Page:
In layman’s terms, Americans during the first quarter more than likely spent a whole lot of extra money on things which on the whole didn’t make them any better off, keeping them from purchasing many useful things they ordinarily would have bought. In the real world, Americans’ standard of living noticeably declined.

At first glance, Friday’s employment report from the Bureau of Labor Statistics seemed like good news. The economy added 288,000 seasonally adjusted payroll jobs, and the unemployment rate dipped to 6.3 percent. Again, a surface scratch reveals a largely ugly reality.

As has been the case throughout the nearly five years of alleged recovery, a wildly disproportionate number of the jobs added went to those in low-wage occupations, including temporary help services (24,000) and “food services and drinking places” (33,000) — a line item which, based on a report from the left-leaning National Employment Law Project, should be renamed “fast food services.”

So 1.1 million of the 7.8 million net jobs added since the recession as officially defined ended in June 2009 have gone to temps. Employment in that sector has increased during that time by 63 percent, while payroll job growth in all other occupations has grown by a paltry 5.2 percent. Those who argue that employers haven’t changed their staffing behavior as a result of Obamacare routinely ignore this ongoing structural change in the workforce.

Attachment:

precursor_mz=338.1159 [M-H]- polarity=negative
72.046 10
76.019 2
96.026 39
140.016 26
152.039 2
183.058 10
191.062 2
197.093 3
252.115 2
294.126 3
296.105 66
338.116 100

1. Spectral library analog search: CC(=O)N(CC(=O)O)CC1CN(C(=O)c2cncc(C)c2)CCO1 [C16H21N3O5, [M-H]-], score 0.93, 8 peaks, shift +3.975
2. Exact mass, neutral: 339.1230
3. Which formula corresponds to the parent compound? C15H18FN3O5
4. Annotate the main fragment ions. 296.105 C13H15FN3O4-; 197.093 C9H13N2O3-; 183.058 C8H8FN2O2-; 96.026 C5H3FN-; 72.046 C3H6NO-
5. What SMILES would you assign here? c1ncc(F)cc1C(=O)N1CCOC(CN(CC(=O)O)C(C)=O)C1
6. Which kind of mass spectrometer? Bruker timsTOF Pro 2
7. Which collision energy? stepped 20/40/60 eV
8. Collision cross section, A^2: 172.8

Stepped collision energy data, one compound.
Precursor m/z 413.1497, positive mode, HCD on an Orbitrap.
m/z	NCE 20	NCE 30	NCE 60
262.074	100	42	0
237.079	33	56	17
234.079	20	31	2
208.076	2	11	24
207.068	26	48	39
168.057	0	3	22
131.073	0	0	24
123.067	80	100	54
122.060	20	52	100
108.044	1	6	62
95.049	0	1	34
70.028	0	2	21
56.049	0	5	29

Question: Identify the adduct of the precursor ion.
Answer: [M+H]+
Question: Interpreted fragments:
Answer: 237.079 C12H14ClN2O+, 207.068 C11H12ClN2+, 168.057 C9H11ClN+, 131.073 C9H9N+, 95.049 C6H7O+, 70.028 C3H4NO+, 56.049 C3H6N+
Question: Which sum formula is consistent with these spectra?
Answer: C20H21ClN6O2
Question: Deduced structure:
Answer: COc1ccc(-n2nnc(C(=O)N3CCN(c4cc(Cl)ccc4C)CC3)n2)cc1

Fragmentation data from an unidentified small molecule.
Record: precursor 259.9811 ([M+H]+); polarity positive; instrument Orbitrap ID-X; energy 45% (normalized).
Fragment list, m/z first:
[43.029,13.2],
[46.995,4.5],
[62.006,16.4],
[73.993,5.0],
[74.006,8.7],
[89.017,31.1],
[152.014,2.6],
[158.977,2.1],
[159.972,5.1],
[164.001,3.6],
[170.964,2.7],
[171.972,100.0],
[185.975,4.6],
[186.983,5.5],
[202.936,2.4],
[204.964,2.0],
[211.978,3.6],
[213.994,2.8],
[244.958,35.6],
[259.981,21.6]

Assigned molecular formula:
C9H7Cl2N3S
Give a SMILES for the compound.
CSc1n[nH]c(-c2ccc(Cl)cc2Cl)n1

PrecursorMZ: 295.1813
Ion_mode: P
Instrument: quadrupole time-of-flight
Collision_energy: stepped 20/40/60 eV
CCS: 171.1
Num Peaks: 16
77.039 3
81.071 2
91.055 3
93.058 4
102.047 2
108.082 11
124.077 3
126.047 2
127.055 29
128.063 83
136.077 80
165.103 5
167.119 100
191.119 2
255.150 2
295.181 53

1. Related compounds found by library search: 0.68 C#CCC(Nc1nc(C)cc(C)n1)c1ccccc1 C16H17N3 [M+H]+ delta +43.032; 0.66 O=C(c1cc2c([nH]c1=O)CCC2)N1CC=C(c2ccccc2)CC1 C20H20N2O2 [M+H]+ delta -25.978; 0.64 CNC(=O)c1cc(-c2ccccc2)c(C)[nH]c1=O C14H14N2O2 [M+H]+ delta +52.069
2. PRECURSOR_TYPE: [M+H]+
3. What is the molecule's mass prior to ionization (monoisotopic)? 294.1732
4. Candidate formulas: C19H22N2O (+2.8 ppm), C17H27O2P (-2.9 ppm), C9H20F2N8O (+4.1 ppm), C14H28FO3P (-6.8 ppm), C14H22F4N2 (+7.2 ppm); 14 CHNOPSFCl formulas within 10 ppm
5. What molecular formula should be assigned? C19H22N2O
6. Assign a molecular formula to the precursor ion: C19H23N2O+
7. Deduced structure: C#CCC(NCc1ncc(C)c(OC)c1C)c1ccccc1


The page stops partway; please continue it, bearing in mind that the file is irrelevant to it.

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All Comments   (7)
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We seem to be moving into the "service economy" all the pundits and "experts" were touting a few years ago. We're supposed to make a living taking in one another's laundry.

We have discarded some 40% of our production capacity (a phenomenon known as the "giant sucking sound"). Our leaders and pundits subscribe to the Idiot's Theory of Economics, which holds that the role of producing goods doesn't matter -- that it is irrelevant whether we retain our factories, capital, and jobs, or whether those things are packed up and shipped to foreign countries. As a result, China has become wealthy, and we are $18,000,000,000,000 in debt.

And we continue to lose production, as shown by this story from the Lexington Herald-Leader, April 3, 2014:
  Clothing company Fruit of the Loom announced Thursday that it will permanently close its plant in Jamestown and lay off all 600 employees by the end of the year. The Jamestown plant is the last Fruit of the Loom plant in [the] state...
   The company said it is moving the plant's textile operations to Honduras to save money. . . .
   At one time, Fruit of the Loom had more than 11,000 manufacturing and